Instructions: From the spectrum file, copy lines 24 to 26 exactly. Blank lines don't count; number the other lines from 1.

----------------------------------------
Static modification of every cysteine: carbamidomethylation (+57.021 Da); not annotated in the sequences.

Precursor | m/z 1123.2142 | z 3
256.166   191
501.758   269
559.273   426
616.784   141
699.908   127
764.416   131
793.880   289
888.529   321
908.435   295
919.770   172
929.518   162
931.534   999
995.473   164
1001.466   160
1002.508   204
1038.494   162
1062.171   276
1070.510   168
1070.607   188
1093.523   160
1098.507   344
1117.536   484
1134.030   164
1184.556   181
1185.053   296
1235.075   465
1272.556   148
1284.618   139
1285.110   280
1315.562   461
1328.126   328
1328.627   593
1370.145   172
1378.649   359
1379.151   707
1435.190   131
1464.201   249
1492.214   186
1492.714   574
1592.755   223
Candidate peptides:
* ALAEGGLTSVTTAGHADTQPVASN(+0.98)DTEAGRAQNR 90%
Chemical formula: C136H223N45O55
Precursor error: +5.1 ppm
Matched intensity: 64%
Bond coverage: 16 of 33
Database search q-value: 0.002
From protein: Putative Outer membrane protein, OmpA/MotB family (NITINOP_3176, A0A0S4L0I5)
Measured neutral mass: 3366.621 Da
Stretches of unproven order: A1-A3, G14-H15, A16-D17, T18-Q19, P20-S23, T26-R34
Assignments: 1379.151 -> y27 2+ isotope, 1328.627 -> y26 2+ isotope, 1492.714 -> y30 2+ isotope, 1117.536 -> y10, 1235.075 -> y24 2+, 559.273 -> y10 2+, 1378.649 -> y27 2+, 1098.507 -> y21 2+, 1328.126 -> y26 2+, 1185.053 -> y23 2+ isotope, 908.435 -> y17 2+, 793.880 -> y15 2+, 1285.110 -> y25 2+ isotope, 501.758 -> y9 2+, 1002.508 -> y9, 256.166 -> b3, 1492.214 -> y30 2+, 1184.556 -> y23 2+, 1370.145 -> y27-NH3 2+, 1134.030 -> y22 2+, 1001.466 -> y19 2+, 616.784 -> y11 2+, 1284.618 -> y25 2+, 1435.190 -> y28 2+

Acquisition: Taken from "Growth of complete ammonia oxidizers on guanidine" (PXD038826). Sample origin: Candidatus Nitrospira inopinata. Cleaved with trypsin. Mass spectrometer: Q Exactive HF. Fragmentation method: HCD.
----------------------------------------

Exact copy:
1117.536   484
1134.030   164
1184.556   181